Once again, Beneath Ceaseless Skies features moody and atmospheric stories in their issue # 94. “To Go Home to Leal” is set in a port city where Kaul works at odd jobs just to stay afloat. His father Daugh has had his hand cut off as a thief and longs to go back to his home in Leal, but thieves are not allowed in. Kaul comes up with a plan involving a wizard and a magic spell that will allow them both to return, but things don’t go quite right, and not in the way I may have implied by those words. Susan Forest adds some unexpected and fascinating complications and gives Kaul a heartwrenching dilemma in the end.
Lois Tilton, Locus Online (Starred review from 2012 Recommended Reading List)
I found the ending unexpected, though oddly right.
The ending is quite arresting. I felt relief at Kaul’s final choice, and then I was ashamed, and that’s an awesome thing to evoke from an audience.
Loved this story. I won’t spoil the plot of it in my praise, but it had me by the nose all the way through, and, like a character caught in a story, I did not know which way things would turn out. This, to me, is one of the key things in story-telling–to make the inevitable ending in the writer’s mind become the consequences of a character’s choices. An excellent tale. Thanks.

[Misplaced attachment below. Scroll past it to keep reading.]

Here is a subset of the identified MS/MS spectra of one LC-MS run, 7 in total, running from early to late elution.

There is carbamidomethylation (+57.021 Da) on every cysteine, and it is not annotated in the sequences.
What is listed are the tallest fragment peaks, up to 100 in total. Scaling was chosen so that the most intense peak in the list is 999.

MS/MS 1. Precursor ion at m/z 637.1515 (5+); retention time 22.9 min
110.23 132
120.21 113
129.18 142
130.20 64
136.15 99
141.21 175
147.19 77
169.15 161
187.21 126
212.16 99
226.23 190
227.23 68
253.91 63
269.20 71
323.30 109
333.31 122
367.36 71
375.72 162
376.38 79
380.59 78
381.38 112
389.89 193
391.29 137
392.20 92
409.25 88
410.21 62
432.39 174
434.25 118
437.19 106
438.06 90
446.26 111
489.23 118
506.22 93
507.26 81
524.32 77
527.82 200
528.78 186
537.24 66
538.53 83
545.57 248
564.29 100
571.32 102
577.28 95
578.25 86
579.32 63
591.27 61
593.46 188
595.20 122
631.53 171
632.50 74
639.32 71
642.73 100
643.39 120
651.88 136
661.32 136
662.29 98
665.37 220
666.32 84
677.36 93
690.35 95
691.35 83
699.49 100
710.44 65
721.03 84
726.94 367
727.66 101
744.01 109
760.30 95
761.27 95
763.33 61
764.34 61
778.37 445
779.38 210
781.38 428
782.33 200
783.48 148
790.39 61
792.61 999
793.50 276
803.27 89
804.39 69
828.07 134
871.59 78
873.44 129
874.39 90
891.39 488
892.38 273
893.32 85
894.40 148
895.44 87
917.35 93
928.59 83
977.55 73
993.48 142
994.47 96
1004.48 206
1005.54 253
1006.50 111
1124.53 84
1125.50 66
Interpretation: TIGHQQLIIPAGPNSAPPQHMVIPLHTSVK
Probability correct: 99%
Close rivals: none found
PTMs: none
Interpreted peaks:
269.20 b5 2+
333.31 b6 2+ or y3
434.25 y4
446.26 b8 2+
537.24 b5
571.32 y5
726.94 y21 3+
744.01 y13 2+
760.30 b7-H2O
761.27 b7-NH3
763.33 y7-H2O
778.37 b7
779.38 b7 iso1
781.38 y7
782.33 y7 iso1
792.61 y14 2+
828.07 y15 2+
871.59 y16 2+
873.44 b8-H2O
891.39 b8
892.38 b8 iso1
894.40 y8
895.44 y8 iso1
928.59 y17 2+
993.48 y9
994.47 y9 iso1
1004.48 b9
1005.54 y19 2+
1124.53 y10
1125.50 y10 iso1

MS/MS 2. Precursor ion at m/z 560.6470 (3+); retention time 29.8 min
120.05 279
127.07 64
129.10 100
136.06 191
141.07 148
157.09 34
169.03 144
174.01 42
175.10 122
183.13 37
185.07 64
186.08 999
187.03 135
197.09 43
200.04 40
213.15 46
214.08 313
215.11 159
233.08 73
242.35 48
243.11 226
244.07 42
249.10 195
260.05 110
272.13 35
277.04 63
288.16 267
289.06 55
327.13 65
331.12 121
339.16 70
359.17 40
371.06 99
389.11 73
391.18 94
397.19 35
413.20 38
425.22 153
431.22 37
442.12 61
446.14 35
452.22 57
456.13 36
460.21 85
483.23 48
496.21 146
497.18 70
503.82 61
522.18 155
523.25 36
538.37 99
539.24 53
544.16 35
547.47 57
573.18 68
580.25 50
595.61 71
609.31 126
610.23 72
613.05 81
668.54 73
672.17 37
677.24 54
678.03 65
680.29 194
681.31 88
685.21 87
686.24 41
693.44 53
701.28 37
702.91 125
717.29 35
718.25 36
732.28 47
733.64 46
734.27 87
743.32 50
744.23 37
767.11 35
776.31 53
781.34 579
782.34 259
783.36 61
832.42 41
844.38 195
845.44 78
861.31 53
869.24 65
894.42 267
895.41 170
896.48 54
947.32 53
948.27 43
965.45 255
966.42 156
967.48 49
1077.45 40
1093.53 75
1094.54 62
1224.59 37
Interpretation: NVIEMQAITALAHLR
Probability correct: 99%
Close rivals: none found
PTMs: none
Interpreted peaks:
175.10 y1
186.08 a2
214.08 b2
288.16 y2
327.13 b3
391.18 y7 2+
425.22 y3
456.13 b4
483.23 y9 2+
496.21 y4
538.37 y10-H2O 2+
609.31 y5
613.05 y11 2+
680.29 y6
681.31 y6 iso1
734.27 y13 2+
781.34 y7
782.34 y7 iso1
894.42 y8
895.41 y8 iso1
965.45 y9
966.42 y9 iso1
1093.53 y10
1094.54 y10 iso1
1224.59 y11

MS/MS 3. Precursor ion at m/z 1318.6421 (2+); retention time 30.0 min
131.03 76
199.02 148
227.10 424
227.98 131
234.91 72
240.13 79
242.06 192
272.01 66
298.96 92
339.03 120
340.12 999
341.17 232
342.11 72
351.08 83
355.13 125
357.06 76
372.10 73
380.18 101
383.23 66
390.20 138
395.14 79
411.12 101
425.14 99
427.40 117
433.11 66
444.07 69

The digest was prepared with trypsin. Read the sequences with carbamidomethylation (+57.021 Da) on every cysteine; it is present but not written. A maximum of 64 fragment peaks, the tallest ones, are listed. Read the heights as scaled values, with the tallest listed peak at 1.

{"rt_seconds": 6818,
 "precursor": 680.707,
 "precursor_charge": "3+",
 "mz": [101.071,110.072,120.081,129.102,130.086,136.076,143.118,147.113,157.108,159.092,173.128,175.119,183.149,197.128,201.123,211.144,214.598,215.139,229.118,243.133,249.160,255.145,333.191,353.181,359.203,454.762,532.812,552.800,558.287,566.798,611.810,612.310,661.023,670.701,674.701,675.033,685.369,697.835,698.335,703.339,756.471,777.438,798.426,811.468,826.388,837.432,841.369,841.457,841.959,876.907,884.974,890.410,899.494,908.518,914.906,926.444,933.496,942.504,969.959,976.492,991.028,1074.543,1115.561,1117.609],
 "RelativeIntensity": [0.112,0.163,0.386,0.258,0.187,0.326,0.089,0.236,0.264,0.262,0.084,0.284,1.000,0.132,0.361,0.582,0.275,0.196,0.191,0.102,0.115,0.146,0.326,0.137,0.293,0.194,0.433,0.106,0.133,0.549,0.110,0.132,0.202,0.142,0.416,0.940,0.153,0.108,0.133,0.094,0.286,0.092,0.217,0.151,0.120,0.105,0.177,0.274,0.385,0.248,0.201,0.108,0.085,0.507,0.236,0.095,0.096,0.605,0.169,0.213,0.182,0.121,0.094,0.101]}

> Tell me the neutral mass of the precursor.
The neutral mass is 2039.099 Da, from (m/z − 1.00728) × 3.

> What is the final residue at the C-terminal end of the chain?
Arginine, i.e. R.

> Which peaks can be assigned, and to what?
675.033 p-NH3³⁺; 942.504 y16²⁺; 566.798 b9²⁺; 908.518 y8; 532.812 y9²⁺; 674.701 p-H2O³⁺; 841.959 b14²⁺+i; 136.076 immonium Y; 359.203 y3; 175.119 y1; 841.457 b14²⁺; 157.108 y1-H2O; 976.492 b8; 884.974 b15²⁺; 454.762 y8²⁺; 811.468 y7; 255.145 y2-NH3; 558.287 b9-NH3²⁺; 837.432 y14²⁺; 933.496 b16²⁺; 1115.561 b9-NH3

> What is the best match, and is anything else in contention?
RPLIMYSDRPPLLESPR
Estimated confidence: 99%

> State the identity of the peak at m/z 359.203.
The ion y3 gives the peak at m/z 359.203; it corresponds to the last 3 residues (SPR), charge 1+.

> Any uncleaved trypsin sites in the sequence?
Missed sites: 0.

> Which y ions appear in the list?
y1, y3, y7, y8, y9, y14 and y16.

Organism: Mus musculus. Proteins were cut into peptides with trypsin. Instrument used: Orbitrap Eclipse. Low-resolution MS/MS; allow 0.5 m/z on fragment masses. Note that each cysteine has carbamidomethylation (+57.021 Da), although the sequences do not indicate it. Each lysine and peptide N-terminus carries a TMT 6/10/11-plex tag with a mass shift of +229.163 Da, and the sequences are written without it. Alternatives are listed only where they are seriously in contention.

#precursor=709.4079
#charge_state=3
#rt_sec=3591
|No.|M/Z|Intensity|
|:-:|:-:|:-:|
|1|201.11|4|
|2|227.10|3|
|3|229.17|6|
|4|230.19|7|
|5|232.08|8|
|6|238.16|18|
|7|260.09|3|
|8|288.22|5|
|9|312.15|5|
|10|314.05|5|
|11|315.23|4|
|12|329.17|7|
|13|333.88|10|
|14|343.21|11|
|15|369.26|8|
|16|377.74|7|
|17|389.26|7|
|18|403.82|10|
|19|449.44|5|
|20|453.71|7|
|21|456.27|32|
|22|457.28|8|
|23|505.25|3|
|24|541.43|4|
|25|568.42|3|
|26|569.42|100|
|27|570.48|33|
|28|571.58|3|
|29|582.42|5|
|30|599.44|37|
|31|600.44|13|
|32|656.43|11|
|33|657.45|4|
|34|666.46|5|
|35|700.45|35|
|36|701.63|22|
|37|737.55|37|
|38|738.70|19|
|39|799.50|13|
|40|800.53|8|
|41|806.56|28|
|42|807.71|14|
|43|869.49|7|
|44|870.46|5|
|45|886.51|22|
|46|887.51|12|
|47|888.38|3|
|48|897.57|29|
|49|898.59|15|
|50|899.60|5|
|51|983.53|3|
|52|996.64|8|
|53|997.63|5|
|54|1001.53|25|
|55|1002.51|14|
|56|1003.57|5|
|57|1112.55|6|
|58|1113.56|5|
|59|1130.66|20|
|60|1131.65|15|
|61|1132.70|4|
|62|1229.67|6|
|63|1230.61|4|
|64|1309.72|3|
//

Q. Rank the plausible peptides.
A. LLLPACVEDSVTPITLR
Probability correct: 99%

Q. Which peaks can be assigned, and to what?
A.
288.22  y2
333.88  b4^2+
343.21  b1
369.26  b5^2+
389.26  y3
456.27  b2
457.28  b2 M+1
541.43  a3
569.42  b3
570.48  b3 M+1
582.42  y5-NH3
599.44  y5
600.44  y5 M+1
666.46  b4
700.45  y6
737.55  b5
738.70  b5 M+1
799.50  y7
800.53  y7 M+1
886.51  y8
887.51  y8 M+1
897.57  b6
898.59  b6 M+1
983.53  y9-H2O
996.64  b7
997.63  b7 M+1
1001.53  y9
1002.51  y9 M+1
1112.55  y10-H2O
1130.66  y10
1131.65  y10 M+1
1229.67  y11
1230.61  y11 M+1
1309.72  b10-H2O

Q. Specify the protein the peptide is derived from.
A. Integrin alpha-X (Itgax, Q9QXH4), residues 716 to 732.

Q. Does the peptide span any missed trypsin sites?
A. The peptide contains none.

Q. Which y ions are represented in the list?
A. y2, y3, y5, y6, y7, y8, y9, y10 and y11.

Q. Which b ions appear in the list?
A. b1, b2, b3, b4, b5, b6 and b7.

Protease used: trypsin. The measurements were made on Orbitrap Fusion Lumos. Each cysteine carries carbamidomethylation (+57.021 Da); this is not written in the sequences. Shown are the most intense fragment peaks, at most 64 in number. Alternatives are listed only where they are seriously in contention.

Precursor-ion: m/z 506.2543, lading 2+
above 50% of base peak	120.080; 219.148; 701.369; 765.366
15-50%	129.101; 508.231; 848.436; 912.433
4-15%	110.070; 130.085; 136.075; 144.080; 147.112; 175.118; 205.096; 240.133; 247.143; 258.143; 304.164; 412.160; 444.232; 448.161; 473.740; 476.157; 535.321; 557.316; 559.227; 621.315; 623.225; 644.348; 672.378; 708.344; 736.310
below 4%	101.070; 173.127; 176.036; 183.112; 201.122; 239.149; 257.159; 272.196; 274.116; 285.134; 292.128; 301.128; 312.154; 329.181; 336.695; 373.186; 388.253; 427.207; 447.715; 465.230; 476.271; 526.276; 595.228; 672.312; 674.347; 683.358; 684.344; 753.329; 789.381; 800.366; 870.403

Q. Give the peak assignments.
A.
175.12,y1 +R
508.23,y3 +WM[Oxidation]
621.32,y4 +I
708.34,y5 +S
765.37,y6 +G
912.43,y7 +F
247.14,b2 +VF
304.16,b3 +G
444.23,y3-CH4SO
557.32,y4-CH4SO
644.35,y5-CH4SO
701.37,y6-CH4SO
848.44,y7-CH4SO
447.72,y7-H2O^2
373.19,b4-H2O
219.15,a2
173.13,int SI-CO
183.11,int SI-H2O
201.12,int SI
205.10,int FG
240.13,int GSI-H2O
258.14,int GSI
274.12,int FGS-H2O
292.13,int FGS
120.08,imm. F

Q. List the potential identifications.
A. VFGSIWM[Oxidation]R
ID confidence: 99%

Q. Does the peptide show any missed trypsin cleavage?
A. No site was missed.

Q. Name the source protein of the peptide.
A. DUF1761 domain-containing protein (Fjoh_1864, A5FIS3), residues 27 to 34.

SF Crowsnest (September, 2012)
“7:54” by Susan Forest tackles the big question: fatalism. Winnie works with streamsight, a method of checking the data stream to predict the future. How this functions exactly is carefully vague but that’s okay in Science Fiction. The story point is that she sees a road accident in the near future in which her colleague Henri gets killed. She likes Henri and sets out to prevent this happening. Telling it in the first person, from Winnie’s point of view, allows the author to give us lots of her speculations about what will happen next. However, the issue is a key one for humans and for science. Is the future fixed and immutable, or do we change it as we go along?
The Most Invasive Species
Locus Looks At Short Fiction: Rich Horton (March, 2012)
Susan Forest’s “The Most Invasive Species,” set on a human-colonized planet also inhabited by an intelligent indigenous species. A well-meaning newcomer is appalled by the way the indigenous people treat each other, in particular their children so she “rescues” a young family from an apparently abusive parent. This can’t end well. Forest’s message is a bit more complex than tut-tutting about such misunderstandings, though. Ultimately she suggests that human interaction with indigenous species is a priori harmful, at least potentially: we are “the most invasive species.”
Nice story about humans meddling with ecosystems (and species) they don’t really understand, and messing up.
Robert Silverberg (Contest Judge):